- Sis Jane Roberts - The Virtuous woman 'the dressing of children'
10 But (which becometh women professing godliness) with good works.
11 Let the woman learn in silence with all subjection.
12 But I suffer not a woman to teach, nor to usurp authority over the man, but to be in silence.
13 For Adam was first formed, then Eve.
14 And Adam was not deceived, but the woman being deceived was in the transgression.
The law, which forms a part of the foundation of the world, says to the woman, "He shall reign over thee." The nature of this subjection is well exhibited in the Mosaic law Num 30:3-15. A daughter being yet in her youth in her father's house, could only make a vow subject to his will. If he held his peace, and said nothing for or against, she was bound by her word; but if when he heard it, he disallowed it, she was not bound to perform, and the Lord forgave the failure of the vow.
The same law applied to a wife. A widow, or divorced woman, were both bound to fulfil, unless their husbands had made them void before separation. If not, being subject to God, they had no release. This throws light upon the apostle's instructions concerning women. "They are commanded to be under obedience, as also saith the law." And "Iet the woman learn in silence with all subjection. But I suffer not a woman to teach, nor to usurp authority over the man, but to be in silence."
The reason he gives for imposing silence and subjection is remarkable. He adduces the priority of Adam's formation, and the unhappy consequences of Eve's talkativeness and leadership in transgression; as it is written, "Adam was first formed, then Eve. And Adam was not deceived, but the woman being deceived was in the transgression first" 1 Tim 2:11-14. And then, as to their public ministrations, he says,
"Let women keep silence in the congregations; for it is not permitted unto them to speak, but to be under obedience, as saith the law. And if they will learn any thing, let them ask their husbands at home: for it is a shame for women to speak in the congregation" 1 Cor 14:34-35.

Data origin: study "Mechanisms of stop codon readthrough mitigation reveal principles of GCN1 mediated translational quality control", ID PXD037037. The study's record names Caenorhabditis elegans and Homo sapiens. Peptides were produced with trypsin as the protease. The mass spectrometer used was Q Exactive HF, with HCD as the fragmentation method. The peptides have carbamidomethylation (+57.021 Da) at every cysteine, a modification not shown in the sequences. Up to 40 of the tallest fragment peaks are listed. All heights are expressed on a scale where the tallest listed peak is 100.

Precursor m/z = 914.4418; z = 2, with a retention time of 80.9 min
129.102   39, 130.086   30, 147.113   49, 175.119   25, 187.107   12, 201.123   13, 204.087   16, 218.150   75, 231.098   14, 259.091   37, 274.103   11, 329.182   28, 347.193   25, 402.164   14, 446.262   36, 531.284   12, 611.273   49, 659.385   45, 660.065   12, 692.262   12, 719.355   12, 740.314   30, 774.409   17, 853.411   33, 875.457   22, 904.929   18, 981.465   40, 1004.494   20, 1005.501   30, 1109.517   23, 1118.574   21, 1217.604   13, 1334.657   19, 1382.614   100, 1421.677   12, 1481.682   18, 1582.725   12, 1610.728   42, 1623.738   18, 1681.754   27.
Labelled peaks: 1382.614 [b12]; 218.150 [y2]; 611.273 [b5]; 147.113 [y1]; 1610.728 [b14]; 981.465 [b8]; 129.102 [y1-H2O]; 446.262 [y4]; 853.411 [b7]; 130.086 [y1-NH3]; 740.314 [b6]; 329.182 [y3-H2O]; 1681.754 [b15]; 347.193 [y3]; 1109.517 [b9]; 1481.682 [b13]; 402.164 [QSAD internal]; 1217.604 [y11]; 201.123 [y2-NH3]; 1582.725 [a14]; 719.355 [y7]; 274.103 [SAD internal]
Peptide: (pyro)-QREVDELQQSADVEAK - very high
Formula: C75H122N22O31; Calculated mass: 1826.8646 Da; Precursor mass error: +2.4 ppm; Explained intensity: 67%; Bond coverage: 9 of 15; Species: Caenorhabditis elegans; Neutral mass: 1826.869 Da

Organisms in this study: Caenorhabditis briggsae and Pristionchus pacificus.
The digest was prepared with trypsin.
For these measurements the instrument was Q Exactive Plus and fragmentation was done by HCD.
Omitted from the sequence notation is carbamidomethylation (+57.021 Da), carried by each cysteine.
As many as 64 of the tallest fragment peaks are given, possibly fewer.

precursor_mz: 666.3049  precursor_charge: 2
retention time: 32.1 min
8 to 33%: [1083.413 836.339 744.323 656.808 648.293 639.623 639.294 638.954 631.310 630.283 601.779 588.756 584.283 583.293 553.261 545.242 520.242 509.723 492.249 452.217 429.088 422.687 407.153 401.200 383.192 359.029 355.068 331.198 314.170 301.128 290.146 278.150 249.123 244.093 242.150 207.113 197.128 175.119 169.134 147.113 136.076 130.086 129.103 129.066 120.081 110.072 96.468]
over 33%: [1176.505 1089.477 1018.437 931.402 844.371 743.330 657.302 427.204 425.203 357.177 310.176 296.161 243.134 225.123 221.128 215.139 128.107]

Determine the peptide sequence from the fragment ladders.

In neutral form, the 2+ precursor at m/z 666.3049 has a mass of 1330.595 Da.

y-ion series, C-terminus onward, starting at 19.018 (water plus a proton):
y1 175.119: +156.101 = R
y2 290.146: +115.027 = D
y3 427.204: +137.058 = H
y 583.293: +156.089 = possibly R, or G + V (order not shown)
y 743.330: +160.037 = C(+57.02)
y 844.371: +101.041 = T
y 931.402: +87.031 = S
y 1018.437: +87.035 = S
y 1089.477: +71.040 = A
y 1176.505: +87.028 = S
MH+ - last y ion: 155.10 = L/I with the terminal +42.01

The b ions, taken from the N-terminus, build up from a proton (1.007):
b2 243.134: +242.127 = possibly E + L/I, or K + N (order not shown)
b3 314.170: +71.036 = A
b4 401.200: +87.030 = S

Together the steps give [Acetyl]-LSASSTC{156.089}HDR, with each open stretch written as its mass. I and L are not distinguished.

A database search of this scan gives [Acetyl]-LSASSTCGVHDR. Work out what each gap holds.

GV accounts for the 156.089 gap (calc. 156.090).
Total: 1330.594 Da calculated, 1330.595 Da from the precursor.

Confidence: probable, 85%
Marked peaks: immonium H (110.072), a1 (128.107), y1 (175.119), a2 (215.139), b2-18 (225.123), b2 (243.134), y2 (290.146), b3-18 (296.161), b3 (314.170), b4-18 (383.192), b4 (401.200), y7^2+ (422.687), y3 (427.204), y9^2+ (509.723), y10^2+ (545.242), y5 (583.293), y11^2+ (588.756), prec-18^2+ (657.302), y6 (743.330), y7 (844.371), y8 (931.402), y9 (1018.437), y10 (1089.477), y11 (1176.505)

- ELPIS ISRAEL 1.4.
The woman being deceived was in the transgression.
The tree, she knew, was "good for food," it was also "pleasant to the eyes." Here were two classes of human lusts coworking in favour of the serpent's conclusion. There remained only one class more to be gained and his triumph would be complete. She was ambitious. She knew the Elohim, how wise and exalted they were, and how superior to Adam and herself.
She wanted to be like them, and the serpent had assured her that she had the power of this desirable self-exaltation in her own hands. But then, might she not lose all by the operation
of the death-penalty? True; but the serpent had assured her that Elohim did not intend to carry it into effect; and besides, was there not that other tree - the tree of lives - as accessible as the tree of the knowledge of good and evil? could she not also eat of that, and be immortal as the Elohim?
Surely, this was a well-combined scheme of the serpent's by which they might easily and speedily attain to wisdom and immortality upon their own terms! With the earth in their possession, what independent, glorious, and powerful ones they would be when like the Elohim!
The thought was charming; it was quite fascinating to contemplate! What more could "the pride of life" desire? They would live on the earth forever; and all the world that might inhabit it would be subject to them and to the principles of the serpent, by which they would have attained their high Elohistic estate!
Thus was the mother of all living "drawn away of her own lusts, and enticed." She was attracted by
"the lust of the flesh, the lust of the eyes, and the pride of life."
These instincts of the flesh predisposed her to believe the serpent and to follow his suggestion, regardless of the divine law. Lust conceived within her. The doctrine of the serpent sown in her heart inflamed her desires, and stirred them up into rebellious exercise.
Faith in the word was obliterated; her mind was darkened by false teaching; she was beguiled and corrupted from the simplicity of the truth; her thinking was serpentized, and she "brought forth sin," or the transgression of the law; and when the sin was perfected, contrary to the serpent's theory and her own expectation,
"it brought forth death" (James 1:14,15).
15 Notwithstanding she shall be saved in childbearing, if they continue in faith and charity and holiness with sobriety.
9-15 concerns the position of sisters. Two points are strongly emphasized. First, modesty and reserve in dress and deportment, with inner rather than surface ornamentation. Secondly, silence in the ecclesia.
Men and women are very different in many ways. The modern world, in its godless stupidity, ignores this divinely attested fact. Each sex has its own special weakness and its own strengths. Each has its own special place and function in the Body of Christ.
To the extent a sister overstepped either of these divine instructions, to that extent she cheapens herself and lessens her true spiritual usefulness in the Body.
It is always wisdom to make sure we are well over on the safe side of any command -- to try to realize and conform to its spiritual purpose and value.
These are not merely arbitrary and restrictive commands. Rather they are to make sisters more fitted and more suited to the fulfillment of their own very real and very necessary part in the welfare and activity of the Body.
Sisters are freed from many things that burden brethren, that they may be better suited to accomplish other things as important, or more important, in God's sight. *
* Bro Growcott. Grace, Mercy and Peace